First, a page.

It is probably true to say that the majority of philosophers have considered the universe to be mental. If the universe is really mental, it follows that matter cannot be quite real, and many philosophers have in fact brought forward cogent reasons for regarding matter as in some sense illusory. Those who hold this view are called Idealists. Idealism has historically assumed a number of different forms, between some of which there is little in common, but all forms of Idealism (...) agree in maintaining that objects, such as chairs and tables, of which common sense believes the external world to exist, are not material. (shrink)
The stream of books and papers devoted to the bearing of modern physics upon philosophical problems is apparently endless. Nevertheless, I am, I think, safe in asserting that the relations between physics and philosophy are still far from satisfactory. If, then, I venture to add one more paper to the stream, it is not because I believe that I am in a position to succeed where so many have failed, but because I have a suggestion to offer which, while it (...) has not hitherto to my knowledge been made, would, if it could be accepted, throw some light upon one aspect of the vexed question of the status of the physical world. (shrink)
I propose in this article to consider the question of the relation between mind and body. This question raises some of the most difficult issues in philosophy and constitutes the main problem of psychology.
The theories of most writers on Ethics, with whose works I am acquainted, appear to be based upon the assumption of the unique character of goodness or The Good. By the word unique these writers mean, I think, among other things that goodness cannot be analysed into or described in terms of anything other than itself, that it can be and is desired for its own sake and not for the sake of some other thing which is not goodness, and (...) that the apprehension of or desire for goodness is a distinct and specific character of our mental states. By asserting, however, that the state of mind constituted by the apprehension of goodness, or that the state of emotion aroused by the desire for goodness, is distinguished by a specific and unique property, they do not, I think, necessarily mean that this property is the same as the specific property of goodness itself. Most writers on Ethics have also believed that man is free to desire goodness, and to act in accordance with his desire, that is to say, they have held in some form or other the doctrine of free-will. (shrink)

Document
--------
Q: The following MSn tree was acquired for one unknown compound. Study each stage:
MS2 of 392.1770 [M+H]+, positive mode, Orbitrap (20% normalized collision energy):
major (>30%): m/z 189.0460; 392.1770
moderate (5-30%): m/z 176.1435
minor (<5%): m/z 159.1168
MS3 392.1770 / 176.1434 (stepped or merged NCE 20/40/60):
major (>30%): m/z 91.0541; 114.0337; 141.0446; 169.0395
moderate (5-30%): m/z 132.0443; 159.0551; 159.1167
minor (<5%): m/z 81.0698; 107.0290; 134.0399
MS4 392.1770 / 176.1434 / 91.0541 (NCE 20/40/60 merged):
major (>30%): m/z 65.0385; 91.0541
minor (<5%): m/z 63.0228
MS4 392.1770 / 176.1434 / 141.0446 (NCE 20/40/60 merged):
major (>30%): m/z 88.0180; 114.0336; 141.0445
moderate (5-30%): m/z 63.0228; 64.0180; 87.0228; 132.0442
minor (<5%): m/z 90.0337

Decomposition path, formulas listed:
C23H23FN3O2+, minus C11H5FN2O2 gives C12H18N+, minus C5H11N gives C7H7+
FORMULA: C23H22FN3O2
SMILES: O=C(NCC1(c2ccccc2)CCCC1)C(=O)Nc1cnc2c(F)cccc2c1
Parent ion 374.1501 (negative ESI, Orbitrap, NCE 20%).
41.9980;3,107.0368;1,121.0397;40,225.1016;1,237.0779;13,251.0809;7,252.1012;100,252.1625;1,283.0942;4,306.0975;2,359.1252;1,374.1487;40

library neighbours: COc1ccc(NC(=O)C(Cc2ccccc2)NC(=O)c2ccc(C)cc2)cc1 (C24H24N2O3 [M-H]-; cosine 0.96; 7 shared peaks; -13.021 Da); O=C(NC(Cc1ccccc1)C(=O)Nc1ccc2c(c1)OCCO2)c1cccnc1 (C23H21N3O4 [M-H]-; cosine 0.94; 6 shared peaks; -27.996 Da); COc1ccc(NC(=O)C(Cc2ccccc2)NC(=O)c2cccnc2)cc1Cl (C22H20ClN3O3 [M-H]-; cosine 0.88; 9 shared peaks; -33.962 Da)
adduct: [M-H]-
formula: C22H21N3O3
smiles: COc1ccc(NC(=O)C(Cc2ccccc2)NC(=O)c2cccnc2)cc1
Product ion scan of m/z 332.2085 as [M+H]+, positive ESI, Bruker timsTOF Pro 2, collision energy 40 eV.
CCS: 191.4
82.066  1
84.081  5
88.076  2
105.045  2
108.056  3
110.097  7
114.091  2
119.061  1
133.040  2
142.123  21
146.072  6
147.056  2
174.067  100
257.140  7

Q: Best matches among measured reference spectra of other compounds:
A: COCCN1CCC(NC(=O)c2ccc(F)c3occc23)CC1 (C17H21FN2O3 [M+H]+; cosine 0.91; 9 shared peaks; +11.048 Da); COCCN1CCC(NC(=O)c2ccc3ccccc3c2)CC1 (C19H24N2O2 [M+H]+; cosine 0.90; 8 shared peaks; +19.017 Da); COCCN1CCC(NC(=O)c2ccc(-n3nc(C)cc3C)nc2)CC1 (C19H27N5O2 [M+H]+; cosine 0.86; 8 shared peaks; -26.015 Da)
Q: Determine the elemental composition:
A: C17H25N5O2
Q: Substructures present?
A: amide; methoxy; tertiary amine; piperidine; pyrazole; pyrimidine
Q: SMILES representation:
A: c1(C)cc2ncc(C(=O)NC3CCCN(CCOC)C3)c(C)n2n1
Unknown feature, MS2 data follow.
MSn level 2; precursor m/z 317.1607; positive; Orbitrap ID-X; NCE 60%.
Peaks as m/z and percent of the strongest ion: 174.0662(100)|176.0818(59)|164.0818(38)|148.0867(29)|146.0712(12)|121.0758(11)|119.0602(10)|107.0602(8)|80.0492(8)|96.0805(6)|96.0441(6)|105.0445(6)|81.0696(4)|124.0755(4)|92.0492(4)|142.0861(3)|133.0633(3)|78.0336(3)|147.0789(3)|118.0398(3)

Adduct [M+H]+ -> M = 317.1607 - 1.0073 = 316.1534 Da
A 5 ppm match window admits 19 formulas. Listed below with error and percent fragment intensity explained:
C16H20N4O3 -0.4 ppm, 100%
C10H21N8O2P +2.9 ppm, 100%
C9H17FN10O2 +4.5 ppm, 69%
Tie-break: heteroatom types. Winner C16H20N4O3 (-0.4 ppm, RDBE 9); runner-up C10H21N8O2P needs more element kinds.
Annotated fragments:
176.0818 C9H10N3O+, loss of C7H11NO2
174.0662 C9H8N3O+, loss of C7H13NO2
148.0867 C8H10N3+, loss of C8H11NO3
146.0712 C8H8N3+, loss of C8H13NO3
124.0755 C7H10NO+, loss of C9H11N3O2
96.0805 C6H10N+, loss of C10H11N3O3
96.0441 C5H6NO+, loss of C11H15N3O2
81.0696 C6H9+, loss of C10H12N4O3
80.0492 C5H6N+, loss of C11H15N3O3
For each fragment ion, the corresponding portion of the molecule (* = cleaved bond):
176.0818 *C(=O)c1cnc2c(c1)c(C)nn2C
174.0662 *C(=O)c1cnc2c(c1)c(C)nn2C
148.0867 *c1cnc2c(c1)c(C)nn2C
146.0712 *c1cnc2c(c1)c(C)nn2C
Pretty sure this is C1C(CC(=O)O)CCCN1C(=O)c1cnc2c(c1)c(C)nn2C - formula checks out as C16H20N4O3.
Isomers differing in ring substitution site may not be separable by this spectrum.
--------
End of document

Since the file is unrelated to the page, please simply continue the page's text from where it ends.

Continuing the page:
The belief that the universe is fundamentally a unity, that there is, in other words, some fundamental principle from which all the variety of nature and experience can be derived, has been entertained in some form or another by the majority of philosophers. It is also the presupposition of most religions. If we hold that the universe is really one, or really a unity, it will follow that there is a distinction between reality and appearance. For the universe certainly appears (...) as a plurality; it certainly seems, that is to say, that there are many things in the universe, chairs and tables and people and numbers and thoughts about them, which are really different one from another. If, then, the universe is really one, this appearance of plurality will be in some sense an illusory appearance, and it will be necessary to explain how this illusory appearance arises. (shrink)